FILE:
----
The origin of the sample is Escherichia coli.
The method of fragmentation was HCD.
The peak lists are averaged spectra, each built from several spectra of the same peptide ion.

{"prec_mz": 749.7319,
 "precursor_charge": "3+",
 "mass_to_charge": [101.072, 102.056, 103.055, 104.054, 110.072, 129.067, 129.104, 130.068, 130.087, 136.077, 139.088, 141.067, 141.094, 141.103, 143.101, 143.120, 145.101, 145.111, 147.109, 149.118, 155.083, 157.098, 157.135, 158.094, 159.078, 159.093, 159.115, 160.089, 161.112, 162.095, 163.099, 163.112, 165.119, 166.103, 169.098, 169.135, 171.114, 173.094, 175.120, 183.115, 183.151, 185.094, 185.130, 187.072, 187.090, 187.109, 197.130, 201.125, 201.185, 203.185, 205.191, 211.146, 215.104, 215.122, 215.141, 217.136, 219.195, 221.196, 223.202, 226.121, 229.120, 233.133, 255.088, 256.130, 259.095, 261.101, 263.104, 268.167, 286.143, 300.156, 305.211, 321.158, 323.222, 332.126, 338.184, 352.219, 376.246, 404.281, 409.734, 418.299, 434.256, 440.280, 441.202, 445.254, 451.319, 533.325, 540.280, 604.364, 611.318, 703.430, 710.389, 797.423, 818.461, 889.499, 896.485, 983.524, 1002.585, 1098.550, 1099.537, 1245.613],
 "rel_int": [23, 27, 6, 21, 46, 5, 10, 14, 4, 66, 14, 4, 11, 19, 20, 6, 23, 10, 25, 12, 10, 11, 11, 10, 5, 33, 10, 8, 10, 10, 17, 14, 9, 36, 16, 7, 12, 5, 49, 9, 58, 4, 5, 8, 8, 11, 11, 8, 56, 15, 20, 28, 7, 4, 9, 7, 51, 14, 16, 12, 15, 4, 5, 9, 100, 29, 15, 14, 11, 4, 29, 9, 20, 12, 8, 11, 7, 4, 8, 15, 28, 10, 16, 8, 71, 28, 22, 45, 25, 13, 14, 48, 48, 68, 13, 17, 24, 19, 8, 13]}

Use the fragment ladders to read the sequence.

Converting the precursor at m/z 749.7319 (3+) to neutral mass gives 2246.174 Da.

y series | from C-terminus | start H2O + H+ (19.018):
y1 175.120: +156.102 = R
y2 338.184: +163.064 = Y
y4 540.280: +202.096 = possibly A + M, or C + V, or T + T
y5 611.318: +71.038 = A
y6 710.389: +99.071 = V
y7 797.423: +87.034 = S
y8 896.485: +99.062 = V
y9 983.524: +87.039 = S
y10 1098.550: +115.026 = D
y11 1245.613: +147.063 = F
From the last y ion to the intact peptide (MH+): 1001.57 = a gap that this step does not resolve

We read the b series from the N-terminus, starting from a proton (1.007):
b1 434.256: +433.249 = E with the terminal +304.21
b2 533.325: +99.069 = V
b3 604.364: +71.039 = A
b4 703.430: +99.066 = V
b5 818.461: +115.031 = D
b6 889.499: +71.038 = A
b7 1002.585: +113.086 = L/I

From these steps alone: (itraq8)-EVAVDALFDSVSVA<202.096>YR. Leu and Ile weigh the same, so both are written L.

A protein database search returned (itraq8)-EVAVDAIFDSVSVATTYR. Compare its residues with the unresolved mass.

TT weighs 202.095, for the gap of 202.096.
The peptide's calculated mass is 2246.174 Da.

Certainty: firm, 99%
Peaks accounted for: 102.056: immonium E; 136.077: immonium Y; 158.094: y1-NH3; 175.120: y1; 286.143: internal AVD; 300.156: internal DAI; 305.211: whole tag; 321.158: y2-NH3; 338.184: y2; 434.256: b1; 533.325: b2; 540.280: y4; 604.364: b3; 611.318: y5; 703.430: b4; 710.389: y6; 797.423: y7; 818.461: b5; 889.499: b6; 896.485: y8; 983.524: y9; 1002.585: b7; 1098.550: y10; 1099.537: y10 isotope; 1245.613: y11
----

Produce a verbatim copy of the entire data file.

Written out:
The origin of the sample is Escherichia coli.
The method of fragmentation was HCD.
The peak lists are averaged spectra, each built from several spectra of the same peptide ion.

{"prec_mz": 749.7319,
 "precursor_charge": "3+",
 "mass_to_charge": [101.072, 102.056, 103.055, 104.054, 110.072, 129.067, 129.104, 130.068, 130.087, 136.077, 139.088, 141.067, 141.094, 141.103, 143.101, 143.120, 145.101, 145.111, 147.109, 149.118, 155.083, 157.098, 157.135, 158.094, 159.078, 159.093, 159.115, 160.089, 161.112, 162.095, 163.099, 163.112, 165.119, 166.103, 169.098, 169.135, 171.114, 173.094, 175.120, 183.115, 183.151, 185.094, 185.130, 187.072, 187.090, 187.109, 197.130, 201.125, 201.185, 203.185, 205.191, 211.146, 215.104, 215.122, 215.141, 217.136, 219.195, 221.196, 223.202, 226.121, 229.120, 233.133, 255.088, 256.130, 259.095, 261.101, 263.104, 268.167, 286.143, 300.156, 305.211, 321.158, 323.222, 332.126, 338.184, 352.219, 376.246, 404.281, 409.734, 418.299, 434.256, 440.280, 441.202, 445.254, 451.319, 533.325, 540.280, 604.364, 611.318, 703.430, 710.389, 797.423, 818.461, 889.499, 896.485, 983.524, 1002.585, 1098.550, 1099.537, 1245.613],
 "rel_int": [23, 27, 6, 21, 46, 5, 10, 14, 4, 66, 14, 4, 11, 19, 20, 6, 23, 10, 25, 12, 10, 11, 11, 10, 5, 33, 10, 8, 10, 10, 17, 14, 9, 36, 16, 7, 12, 5, 49, 9, 58, 4, 5, 8, 8, 11, 11, 8, 56, 15, 20, 28, 7, 4, 9, 7, 51, 14, 16, 12, 15, 4, 5, 9, 100, 29, 15, 14, 11, 4, 29, 9, 20, 12, 8, 11, 7, 4, 8, 15, 28, 10, 16, 8, 71, 28, 22, 45, 25, 13, 14, 48, 48, 68, 13, 17, 24, 19, 8, 13]}

Use the fragment ladders to read the sequence.

Converting the precursor at m/z 749.7319 (3+) to neutral mass gives 2246.174 Da.

y series | from C-terminus | start H2O + H+ (19.018):
y1 175.120: +156.102 = R
y2 338.184: +163.064 = Y
y4 540.280: +202.096 = possibly A + M, or C + V, or T + T
y5 611.318: +71.038 = A
y6 710.389: +99.071 = V
y7 797.423: +87.034 = S
y8 896.485: +99.062 = V
y9 983.524: +87.039 = S
y10 1098.550: +115.026 = D
y11 1245.613: +147.063 = F
From the last y ion to the intact peptide (MH+): 1001.57 = a gap that this step does not resolve

We read the b series from the N-terminus, starting from a proton (1.007):
b1 434.256: +433.249 = E with the terminal +304.21
b2 533.325: +99.069 = V
b3 604.364: +71.039 = A
b4 703.430: +99.066 = V
b5 818.461: +115.031 = D
b6 889.499: +71.038 = A
b7 1002.585: +113.086 = L/I

From these steps alone: (itraq8)-EVAVDALFDSVSVA<202.096>YR. Leu and Ile weigh the same, so both are written L.

A protein database search returned (itraq8)-EVAVDAIFDSVSVATTYR. Compare its residues with the unresolved mass.

TT weighs 202.095, for the gap of 202.096.
The peptide's calculated mass is 2246.174 Da.

Certainty: firm, 99%
Peaks accounted for: 102.056: immonium E; 136.077: immonium Y; 158.094: y1-NH3; 175.120: y1; 286.143: internal AVD; 300.156: internal DAI; 305.211: whole tag; 321.158: y2-NH3; 338.184: y2; 434.256: b1; 533.325: b2; 540.280: y4; 604.364: b3; 611.318: y5; 703.430: b4; 710.389: y6; 797.423: y7; 818.461: b5; 889.499: b6; 896.485: y8; 983.524: y9; 1002.585: b7; 1098.550: y10; 1099.537: y10 isotope; 1245.613: y11